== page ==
Microsoft Excel Templates 95 also shows a table of results for the right-hand chart, indicating the actual NPV difference at 5% increments.) Overall, the template should be useful to users by allowing them to quickly assess different possible mitigation strategies to combat sea level rise. As one considers the future, the probability of higher extreme weather events increases, which exposes more and more of the airport’s infra- structure. The analyst may consider the cost to repair infrastructure that is inundated (including costs of services interrupted) versus the cost to mitigate. As higher extreme water events become more likely, certain potential mitigation projects may become economically attractive. Further Use of the Climate Projections to Assess Current Infrastructure Independent of the mitigation project VaR results, airports may be interested in assessing what the climate projections imply for their existing infrastructure that may have been designed to specific standards. For example, many airports utilize design standards based on adding 1 to 3 ft of freeboard to the 100-year (1%) storm projection. The last row in the top table of Exhibit E-7 shows how projected 100-year stormwater levels are expected to change over time (relative to MHHW). These figures could be compared to elevation data for the lowest critical level of each piece of infrastructure at the airport. Related to this, the section in the exhibit labelled “Cumulative Probability of Inundation” can be used to assess the likelihood that specific pieces of infrastructure would remain safe. For example, if a particular asset has been designed to withstand inundations up to, say, 8 ft above MHHW, then by entering that value into the shaded cell on the left labelled “Height Above MHHW,” the results will show the cumulative probability that an event at or above 8 ft would occur by the indicated years based on the 5,000 simulations. To take this a step further, an airport could develop a complete inventory of relevant assets and their corresponding critical elevation levels and then assess the likelihood of inundation by entering those levels into the shaded cell on the left of the sheet. The resulting table might look something like that shown in Exhibit E-8.29 This provides a useful summary of the increasing vulnerability of infrastructure to extreme water events over time if no intervening mitigations are undertaken. One could also assess the reduction in inundation probabilities of a single asset at different levels of additional eleva- tion. Again, this could be accomplished simply by entering the relevant elevation levels into the shaded cell in the template. For example, focusing on the TSA building, one could create a table like that shown in Exhibit E-9. Presenting the projections in this format could make it easier to discuss options with senior management. Cumulative Probability of Inundation (from 2020) Infrastructure Critical Elevation (Relative to MHHW) End of Useful Life 2025 2035 2045 2055 2065 2075 TSA building 8.0 2045 3.4% 9.3% 17.0% Fire station 10.0 2050 1.6% 3.8% 7.4% 11.3% Utility tunnel 12.0 2055 0.8% 1.9% 3.8% 5.8% Terminal 15.0 2070 0.4% 1.0% 1.8% 2.5% 3.4% 4.6% Exhibit E-8. Vulnerability of infrastructure over time.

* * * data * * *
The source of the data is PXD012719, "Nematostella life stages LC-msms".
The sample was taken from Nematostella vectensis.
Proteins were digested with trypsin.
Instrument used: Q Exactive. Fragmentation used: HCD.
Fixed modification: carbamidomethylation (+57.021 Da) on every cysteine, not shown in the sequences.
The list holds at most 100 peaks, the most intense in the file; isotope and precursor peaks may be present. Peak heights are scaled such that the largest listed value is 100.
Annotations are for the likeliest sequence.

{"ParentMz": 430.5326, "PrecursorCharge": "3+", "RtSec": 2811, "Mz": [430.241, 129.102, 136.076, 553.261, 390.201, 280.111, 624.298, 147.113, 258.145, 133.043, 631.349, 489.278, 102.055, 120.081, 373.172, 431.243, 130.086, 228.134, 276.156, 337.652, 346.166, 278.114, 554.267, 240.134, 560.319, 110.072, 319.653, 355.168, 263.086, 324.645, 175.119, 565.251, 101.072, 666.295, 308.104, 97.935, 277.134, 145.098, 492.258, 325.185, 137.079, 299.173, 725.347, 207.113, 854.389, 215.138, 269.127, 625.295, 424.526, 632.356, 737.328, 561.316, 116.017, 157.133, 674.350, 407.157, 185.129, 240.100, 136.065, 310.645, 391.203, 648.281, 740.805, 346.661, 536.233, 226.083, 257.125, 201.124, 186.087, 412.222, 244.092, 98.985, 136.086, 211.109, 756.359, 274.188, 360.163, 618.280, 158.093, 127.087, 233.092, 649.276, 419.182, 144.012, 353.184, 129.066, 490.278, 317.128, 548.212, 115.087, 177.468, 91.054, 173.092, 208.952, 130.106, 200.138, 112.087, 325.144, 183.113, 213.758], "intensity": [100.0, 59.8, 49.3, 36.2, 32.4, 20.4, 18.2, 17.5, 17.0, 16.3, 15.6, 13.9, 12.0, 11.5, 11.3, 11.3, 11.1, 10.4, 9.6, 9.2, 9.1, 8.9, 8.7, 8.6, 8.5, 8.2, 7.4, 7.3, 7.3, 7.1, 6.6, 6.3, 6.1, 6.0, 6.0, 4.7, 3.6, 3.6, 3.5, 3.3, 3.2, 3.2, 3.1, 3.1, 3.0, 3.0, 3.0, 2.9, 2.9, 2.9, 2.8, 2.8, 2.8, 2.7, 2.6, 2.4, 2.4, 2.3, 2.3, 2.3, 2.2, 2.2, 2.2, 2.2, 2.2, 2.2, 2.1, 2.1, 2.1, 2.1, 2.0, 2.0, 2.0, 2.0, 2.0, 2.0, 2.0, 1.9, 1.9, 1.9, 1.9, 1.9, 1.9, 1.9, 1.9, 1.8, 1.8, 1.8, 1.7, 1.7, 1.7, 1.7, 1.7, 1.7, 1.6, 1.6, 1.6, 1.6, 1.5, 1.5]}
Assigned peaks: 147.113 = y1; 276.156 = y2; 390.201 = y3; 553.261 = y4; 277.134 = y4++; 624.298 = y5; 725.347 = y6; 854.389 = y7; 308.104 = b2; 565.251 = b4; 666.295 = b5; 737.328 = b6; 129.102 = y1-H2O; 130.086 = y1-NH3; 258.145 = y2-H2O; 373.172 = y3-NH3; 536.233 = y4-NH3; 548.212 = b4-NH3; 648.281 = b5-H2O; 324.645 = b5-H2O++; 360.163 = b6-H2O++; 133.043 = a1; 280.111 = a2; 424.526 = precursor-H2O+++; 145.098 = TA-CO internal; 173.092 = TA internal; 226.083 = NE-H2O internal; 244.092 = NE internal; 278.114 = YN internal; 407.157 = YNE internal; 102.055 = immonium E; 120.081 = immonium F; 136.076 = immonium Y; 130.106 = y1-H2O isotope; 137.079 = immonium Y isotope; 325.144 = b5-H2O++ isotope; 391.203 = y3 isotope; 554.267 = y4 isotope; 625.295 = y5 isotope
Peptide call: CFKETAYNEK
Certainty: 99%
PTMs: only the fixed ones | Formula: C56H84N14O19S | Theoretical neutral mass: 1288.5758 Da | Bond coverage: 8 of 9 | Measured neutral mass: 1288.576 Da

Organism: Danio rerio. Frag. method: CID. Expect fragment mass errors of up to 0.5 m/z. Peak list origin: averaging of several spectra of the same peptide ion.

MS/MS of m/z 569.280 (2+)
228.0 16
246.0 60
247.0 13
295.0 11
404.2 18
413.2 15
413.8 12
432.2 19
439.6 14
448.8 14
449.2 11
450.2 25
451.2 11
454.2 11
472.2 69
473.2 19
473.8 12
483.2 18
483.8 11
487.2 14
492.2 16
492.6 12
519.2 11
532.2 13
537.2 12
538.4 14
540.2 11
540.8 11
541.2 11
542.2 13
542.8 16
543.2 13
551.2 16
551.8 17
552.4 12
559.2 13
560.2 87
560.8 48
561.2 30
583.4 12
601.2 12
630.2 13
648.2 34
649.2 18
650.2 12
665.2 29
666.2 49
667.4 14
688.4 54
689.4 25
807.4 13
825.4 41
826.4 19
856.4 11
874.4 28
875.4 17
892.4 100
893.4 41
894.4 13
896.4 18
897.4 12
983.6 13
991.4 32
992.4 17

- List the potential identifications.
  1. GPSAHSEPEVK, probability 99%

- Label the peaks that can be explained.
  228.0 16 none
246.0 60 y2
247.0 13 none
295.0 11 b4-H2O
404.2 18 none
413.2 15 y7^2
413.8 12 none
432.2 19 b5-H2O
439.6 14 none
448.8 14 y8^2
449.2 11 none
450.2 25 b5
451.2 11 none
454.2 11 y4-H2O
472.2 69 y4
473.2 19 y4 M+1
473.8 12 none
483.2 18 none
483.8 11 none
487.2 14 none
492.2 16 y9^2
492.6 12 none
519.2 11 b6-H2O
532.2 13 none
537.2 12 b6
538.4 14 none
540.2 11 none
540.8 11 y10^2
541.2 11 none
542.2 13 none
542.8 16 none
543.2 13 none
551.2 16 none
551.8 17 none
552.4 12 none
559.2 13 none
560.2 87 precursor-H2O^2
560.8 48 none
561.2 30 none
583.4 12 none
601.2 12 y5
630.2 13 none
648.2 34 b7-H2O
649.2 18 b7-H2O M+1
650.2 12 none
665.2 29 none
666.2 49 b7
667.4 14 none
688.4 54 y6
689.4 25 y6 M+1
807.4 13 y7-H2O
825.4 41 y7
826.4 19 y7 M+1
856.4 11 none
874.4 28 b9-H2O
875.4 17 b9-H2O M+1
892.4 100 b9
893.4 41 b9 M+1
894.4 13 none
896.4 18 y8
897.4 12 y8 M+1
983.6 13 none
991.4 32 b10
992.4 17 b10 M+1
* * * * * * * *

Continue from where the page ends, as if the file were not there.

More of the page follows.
96 Climate Resilience and Benefit–Cost Analysis: A Handbook for Airports Template for Maximum Daily Temperatures The look and feel of the Excel template for potential climate change events reflecting high temperatures is similar to that for sea level rise. But unlike the latter, there is no centralized collection of high-temperature projections for multiple airports that can be gathered into a single file. Here it is up to the user to retrieve temperature projections for a specific emissions scenario and for the specific airport of interest. In addition, this template focuses specifically on aircraft weight restrictions that may be incurred due to high temperatures and how these may be mitigated with a specific runway extension project.30 This is very different from the SLR template where the mitigation project is generic and defined only as it relates to varying extreme water height projections. Also in contrast to the sea level rise projections that represent six specific GMSL scenarios at 10-year intervals, the data for high temperatures at any given location come in the form of daily projections for more than 80 years (out to 2099) across many different climate models. Adding to the data burden is the fact that best practices in the climate science field suggest that data be collected for at least four geographically adjacent grid points near the location of interest. Thus, the task of retrieving daily high-temperature data and summarizing them in a useful way for analysis is non-trivial and may well require the use of outside professional help.31 The process of determining the weight restriction that might occur for a specific flight depends on many variables, including aircraft type, takeoff weight, runway length, elevation, and temperature. Normally, one would have to do many manual calculations by reading off aircraft payload/range and takeoff weight/runway charts published by manufacturers in order to estimate the potential weight restriction for any particular flight. (The FAA has published an advisory circular outlining how to determine minimum required runway takeoff length.32) However, the template implements the results of a published analysis that allows for direct lookups of estimated weight restrictions that would apply for a number of popular aircraft types used for long-haul flying and for a given elevation, runway length, and temperature (Coffel et al. 2017).33 This allows the Excel template to be a useful tool where the incidence and impact of weight restrictions on specific flights can be assessed automatically once the user enters the high-temperature projections along with information on elevation and runway length. The template file is composed of five separate Excel sheets: • Overview: This sheet provides a Quick Start section plus a high-level overview of how the model embedded in the template works. • Weather Data: This sheet contains a summarized version of the high-temperature data that the user must retrieve, along with a list of weather models used and model weights. • Aircraft Data: This sheet contains the weight restriction lookup information mentioned previously for specific aircraft types. Cumulative Probability of Inundation Critical Elevation 2025 2035 2045 8.0 (Current) 3.4% 9.3% 17.0% 9.0 2.3% 6.1% 11.3% 10.0 1.6% 3.8% 7.4% 11.0 1.1% 2.7% 5.2% 12.0 0.8% 1.9% 3.8% Exhibit E-9. Effect of alternative mitigations on vulnerability of the TSA building.